Restraint & Release
Restraint and Release is an artwork comprised of 28 different acrylic paintings on panel, each 12' x 12'. There are seven thematic "armatures" to the work, each of which has four variations, three in black and white, one in color.
Restraint and Release was conceived partly as a response to one of the serious problems in American society today, that of the dysfunctional prison system. Over 2.2 million Americans are jailed today, approximately one out of every hundred adults. This population is disproportionately composed of people of color.
This system fails to recognize prisoners as human beings, and its effect on them and their families - over 2.1 million children in the U.S. have fathers who are incarcerated - is extreme. Although we pay lip service to rehabilitation, in actuality, we provide little in the way of training for todays' prisoners that would provide for them a better future on release. Rather, our correctional system is based on coercion, and punishment.
The results? Within five years of being paroled, about three-quarters (76.6 percent) of released prisoners are rearrested. It is little wonder, with poor work skills further eroded by long sentences inside our prisons, that the recidivism rate is so high.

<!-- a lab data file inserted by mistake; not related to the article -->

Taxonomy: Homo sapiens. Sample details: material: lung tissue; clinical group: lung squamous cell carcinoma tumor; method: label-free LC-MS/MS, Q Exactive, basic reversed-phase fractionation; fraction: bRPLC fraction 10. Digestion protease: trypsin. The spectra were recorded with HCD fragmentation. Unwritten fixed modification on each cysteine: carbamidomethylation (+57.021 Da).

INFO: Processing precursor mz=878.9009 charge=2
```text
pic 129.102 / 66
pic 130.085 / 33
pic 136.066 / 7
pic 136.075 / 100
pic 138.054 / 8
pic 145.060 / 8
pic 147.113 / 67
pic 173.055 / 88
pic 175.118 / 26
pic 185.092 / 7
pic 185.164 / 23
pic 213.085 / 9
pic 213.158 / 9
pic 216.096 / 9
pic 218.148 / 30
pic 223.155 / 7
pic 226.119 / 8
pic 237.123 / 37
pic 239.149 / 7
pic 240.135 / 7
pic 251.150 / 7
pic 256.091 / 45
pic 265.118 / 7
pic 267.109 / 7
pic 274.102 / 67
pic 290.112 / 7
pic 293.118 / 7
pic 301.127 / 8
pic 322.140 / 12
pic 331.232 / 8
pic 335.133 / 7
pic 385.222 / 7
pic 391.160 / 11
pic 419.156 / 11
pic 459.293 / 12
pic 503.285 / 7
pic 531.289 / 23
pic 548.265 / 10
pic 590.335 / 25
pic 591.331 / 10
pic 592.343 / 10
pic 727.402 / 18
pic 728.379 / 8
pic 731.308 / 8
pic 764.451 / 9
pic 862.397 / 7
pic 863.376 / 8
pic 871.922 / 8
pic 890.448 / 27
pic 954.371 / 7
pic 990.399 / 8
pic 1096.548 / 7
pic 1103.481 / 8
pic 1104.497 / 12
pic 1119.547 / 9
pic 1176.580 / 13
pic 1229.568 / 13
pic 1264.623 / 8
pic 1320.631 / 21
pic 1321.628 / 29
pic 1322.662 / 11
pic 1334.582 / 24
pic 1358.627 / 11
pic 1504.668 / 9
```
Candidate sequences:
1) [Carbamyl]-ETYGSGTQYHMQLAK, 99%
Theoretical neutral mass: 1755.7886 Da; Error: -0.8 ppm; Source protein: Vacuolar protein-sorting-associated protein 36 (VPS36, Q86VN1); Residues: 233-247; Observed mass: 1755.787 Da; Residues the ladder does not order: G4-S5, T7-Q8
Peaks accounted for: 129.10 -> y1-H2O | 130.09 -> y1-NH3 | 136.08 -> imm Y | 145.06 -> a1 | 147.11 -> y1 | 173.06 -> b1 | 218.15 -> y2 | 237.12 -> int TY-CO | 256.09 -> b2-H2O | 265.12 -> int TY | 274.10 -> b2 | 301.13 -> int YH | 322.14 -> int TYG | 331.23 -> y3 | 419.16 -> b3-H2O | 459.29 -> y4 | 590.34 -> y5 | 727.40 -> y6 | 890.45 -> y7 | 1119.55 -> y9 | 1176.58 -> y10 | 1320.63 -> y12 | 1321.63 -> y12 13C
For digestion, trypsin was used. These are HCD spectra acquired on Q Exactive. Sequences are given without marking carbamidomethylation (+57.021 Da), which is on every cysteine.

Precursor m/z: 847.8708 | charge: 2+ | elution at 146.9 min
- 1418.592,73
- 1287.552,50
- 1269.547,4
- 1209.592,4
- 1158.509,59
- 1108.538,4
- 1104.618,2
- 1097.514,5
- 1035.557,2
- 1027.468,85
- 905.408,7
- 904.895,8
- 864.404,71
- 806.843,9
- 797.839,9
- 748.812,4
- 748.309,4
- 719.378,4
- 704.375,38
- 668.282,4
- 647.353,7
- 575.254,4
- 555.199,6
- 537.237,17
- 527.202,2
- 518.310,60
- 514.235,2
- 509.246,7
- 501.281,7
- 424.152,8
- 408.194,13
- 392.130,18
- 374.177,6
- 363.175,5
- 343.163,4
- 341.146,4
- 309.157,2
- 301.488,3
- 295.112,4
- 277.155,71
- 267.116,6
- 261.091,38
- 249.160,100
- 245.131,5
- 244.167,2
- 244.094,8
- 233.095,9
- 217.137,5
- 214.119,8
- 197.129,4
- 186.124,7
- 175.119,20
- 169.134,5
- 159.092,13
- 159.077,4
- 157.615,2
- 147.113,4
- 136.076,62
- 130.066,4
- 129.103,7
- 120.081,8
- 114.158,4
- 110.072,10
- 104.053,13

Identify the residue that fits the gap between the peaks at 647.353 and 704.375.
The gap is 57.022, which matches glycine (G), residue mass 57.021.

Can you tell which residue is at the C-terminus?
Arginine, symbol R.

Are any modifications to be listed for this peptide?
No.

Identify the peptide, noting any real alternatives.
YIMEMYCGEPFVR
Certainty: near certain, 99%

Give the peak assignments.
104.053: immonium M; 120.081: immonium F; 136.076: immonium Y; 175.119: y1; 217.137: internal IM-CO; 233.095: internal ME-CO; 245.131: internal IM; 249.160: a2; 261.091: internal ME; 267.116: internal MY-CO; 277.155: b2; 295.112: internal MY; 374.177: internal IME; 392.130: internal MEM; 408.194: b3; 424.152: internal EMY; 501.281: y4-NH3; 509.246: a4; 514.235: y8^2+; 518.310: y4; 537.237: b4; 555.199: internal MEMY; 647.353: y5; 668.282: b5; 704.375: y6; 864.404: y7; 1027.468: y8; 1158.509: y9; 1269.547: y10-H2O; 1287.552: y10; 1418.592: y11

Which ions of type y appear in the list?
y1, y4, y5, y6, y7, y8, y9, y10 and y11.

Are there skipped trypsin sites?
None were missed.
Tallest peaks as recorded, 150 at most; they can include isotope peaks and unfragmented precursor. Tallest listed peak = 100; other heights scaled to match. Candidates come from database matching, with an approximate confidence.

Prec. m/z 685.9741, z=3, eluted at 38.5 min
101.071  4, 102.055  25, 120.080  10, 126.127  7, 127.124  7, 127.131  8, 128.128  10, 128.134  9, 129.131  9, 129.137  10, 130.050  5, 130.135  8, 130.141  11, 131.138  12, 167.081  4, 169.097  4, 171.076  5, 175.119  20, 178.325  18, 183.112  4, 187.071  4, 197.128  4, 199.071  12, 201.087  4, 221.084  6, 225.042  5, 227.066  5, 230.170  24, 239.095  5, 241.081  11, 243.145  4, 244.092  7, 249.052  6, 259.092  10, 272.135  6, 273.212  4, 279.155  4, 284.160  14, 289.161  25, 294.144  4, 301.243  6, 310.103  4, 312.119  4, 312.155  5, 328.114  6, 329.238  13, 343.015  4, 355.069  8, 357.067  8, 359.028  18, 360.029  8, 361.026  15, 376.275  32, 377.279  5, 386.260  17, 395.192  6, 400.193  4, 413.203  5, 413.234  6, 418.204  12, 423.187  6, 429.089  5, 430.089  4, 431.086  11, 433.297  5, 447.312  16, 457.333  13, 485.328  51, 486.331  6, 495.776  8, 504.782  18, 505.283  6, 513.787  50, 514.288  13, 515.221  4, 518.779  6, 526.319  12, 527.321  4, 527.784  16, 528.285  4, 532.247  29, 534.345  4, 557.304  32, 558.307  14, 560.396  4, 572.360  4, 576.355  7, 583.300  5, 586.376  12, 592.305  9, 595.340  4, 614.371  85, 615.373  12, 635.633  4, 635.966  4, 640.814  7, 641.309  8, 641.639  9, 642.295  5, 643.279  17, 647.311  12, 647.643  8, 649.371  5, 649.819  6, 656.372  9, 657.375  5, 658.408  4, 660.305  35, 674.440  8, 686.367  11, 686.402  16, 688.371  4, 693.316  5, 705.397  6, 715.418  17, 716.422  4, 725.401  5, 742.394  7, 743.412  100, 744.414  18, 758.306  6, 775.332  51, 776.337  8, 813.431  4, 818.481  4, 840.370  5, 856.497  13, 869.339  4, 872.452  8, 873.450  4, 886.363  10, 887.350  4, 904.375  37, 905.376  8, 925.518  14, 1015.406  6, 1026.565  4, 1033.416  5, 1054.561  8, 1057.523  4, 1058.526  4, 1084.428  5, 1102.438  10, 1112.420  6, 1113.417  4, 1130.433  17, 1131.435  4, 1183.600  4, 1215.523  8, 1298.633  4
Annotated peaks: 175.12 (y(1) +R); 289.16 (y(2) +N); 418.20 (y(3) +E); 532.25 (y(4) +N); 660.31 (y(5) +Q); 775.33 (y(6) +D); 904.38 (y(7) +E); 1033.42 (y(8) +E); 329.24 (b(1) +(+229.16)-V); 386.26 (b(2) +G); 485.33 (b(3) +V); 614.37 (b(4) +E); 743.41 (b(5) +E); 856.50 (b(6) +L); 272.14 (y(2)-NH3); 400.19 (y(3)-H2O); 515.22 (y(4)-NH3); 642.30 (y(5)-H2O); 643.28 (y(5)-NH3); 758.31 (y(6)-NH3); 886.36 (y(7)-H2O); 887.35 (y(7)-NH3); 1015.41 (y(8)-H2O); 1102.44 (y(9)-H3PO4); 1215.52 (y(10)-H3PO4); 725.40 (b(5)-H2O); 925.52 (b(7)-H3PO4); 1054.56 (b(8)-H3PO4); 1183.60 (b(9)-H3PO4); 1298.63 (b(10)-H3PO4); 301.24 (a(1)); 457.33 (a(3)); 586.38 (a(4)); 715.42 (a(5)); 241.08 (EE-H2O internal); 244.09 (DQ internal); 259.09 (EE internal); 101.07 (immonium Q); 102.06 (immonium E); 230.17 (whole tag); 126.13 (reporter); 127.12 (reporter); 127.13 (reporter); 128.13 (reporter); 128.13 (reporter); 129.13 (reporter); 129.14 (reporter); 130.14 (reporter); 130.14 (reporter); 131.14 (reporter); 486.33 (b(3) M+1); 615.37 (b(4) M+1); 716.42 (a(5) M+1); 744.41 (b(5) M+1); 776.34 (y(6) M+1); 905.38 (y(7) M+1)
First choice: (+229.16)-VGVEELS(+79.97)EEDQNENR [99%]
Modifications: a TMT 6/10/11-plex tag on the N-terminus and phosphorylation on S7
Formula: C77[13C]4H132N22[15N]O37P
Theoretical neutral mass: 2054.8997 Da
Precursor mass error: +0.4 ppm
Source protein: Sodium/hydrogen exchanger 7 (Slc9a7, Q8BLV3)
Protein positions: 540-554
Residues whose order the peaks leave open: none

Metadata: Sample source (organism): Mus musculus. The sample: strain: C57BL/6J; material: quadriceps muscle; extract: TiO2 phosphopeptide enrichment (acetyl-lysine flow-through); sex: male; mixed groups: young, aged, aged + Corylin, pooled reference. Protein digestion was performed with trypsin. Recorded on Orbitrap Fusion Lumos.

There are organizations, both within the prison system and without it, that advocate for change, or provide an environment where the incarcerated can grow the skills that they need to help them escape from this endless treadmill of crime and jail time. One such is the Prison University Project. The project has for 20 years run a fully-accredited college inside of San Quentin, a California state prison located north of San Francisco. Its goals are simple:
We aim to provide excellent higher education programs to people incarcerated at San Quentin State Prison; to create a replicable model for such programs; and to stimulate public awareness and meaningful dialogue about higher education and criminal justice in California.
It's my hope that viewing Restraint and Release online will help further awareness of our incarceration problems, and that viewers will get involved in an effort to reform our policies for the better.
Owen Brown was educated at Yale College and at the California College of the Arts. He is married, with three children. He has exhibited widely in the United States, and has been collected both in this country, in Europe, and in Asia.
For many years resident in San Francisco, Owen recently moved to Minneapolis. His current projects include, in addition to painting, a video program with SETI.org (the Search for Extraterrestial Intelligence) concerning the Earth's atmosphere, and a series of prints, to be published by San Francisco's Arion Press, on the poetry of San Francisco's Emily Wolahan.